Family is always the first one to take the hit, right? When something goes wrong in our lives, they’re the first to feel the blow. I mean, it makes sense. But children? Man oh man, the main effects of alcohol abuse on children are just too many.
They’re the closest relationship to us and they care about us more than anyone in the world. There may be some exceptions but those family ties… those are real. You’d take a bullet for them! And sometimes those bonds can be extremely painful.
The most vulnerable in my opinion are the young minds – the children of the family. Abusing alcohol puts such a large strain on the family and when there are children involved, it’s almost double the strain. Those young minds are so easily manipulated and so easily influenced, every single thing you say or do is engraved in those minds for a very long time.
Alcohol can start influencing children even before they’re born, while they’re still in the womb. It’ll continue throughout their life and well into their teenage and adult years. This is why if you are suffering from signs of alcohol addiction, don’t hesitate, seek out alcohol rehab in the Toronto area.
You know that “Why” phase kids go through when they’re always asking questions? Well kids may get stuck in that stage for ages when they have a parent or parents who are abusing alcohol… and it won’t be simple questions regarding the fire hydrant or baking sheet.
They may ask themselves questions like “Why do they do it? Is drinking a good thing?” “Why won’t they stop fighting?” “Is it my fault?” Alcohol abuse is not something to be taken lightly. It’s a disease. And like all diseases, it requires treatment. Because it may not be contagious, but it can be learned. Your children watch you and look up to you.
And children aren’t the only ones who might start asking questions. As an alcohol abuser, parents may start feeling guilty when signs of child neglect pop up. Maybe it’ll be in the form of a neighbour passing a comment or being called in to speak to the principal about your child going to school without breakfast or other meals.
And when overwhelming feelings begin to surface, it’s common to start blaming others for your troubles. Our Toronto drug rehab program deals with these kinds of issues.
According to The American Academy of Child & Adolescent Psychiatry, teens with alcohol-dependent parents report feeling alone, unloved, depressed or burdened by their alcoholic parents’ lives at home.
And unfortunately for the children, there is nothing they can do about it; it is up to the alcohol abuser to make a difference. No one else can make the change for the person or make the person feel better.
These are some of the things the child of an alcoholic can do to help cope with these burdens:
The fact that you don’t beat your child doesn’t mean you’re not abusing them. There are different forms of child abuse. Neglect is one of them. The RCMP defines neglect as the “failure to give due attention or care to a child, resulting in serious emotional or physical harm.”
Neglect is usually a result of negative caregiver relationships and when one or both of the parents are abusing alcohol, there rarely is a positive relationship. Children who suffer from neglect are more at risk for abuse, as well as physical, academic, social, and emotional issues in the future.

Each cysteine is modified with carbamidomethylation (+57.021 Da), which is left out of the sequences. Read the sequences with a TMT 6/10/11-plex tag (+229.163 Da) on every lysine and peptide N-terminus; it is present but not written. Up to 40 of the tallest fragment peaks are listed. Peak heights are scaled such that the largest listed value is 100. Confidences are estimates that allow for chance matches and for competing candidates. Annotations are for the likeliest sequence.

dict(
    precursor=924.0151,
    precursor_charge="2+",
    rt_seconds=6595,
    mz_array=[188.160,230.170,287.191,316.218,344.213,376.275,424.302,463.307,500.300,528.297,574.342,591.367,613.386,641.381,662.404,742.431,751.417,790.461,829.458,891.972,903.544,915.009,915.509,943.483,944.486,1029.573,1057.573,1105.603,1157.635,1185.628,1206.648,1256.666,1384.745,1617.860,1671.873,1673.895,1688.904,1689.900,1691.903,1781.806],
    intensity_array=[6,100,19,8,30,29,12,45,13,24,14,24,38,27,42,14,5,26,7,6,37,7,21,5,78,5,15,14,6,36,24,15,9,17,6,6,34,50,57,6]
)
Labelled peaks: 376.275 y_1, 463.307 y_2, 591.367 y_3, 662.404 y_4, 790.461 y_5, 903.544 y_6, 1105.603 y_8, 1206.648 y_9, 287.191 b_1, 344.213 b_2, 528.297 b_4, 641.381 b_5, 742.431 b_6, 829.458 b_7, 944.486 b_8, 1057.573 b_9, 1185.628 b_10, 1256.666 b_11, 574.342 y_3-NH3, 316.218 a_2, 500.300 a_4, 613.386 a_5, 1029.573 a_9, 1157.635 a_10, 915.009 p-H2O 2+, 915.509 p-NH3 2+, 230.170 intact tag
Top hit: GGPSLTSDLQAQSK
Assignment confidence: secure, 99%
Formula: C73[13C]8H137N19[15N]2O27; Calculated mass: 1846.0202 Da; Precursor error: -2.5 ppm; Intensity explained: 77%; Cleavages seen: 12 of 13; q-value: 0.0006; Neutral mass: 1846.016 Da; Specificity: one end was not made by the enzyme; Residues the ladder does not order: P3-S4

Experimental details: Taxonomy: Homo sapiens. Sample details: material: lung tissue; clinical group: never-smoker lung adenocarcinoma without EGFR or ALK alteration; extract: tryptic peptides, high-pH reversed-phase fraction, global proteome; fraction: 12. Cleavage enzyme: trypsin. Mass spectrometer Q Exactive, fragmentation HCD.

A child does not have to be born yet for it to undergo the abuse of an alcoholic mother or parent. Pregnant women who are alcoholic or whose partner is alcoholic are often at risk of:
If the mother experiences the above, the unborn baby is likely to be affected. The baby will be at risk of:
Unfortunately, a child does not shed his/her past as a snake sheds its previous skin. Instead, the past really affects how the child grows up – and for the child of an alcoholic, that might mean growing up with issues like:
By not appropriately educating the future generations, we are greatly robbing them of knowledge which could very well save their lives in the future.
So you tell your kid about alcohol, now what? Doesn’t that just expose them to alcohol and increase their risk of consuming it at an early age? No, not really.
You’ve got to choose the right time and method of communicating this information with your child. Drinkaware.co.uk indicates that parents should be open about discussing alcohol with their children. Instead of laying down hypocritical rules that forbid your child from drinking when you yourself drink, explain to your child the benefits of waiting until you’re older before consuming alcohol, or what the effects of a hangover feel like, and why your children should not end up in the same situation.
Don’t hide your alcohol consumption from your child, because habits will form and this may become a habit that just can’t be shaken off easily.
Children will often model after what the adults in their lives do, whether they pick up good or bad habits. In order to encourage your children to be open with the topic of alcohol, it’s very important that you are yourself open about your alcohol use.
How much do you drink? Why do you drink that amount? What happens when you drink too much without being careful?
Discuss with your child the effects you suffer short-term and long-term after drinking. Doing so allows the bond of trust to develop, and it gives your child the knowledge they need to make better decisions in the future.
And being open about it also allows the child to learn and form their own opinions about alcohol and its effects on the human body.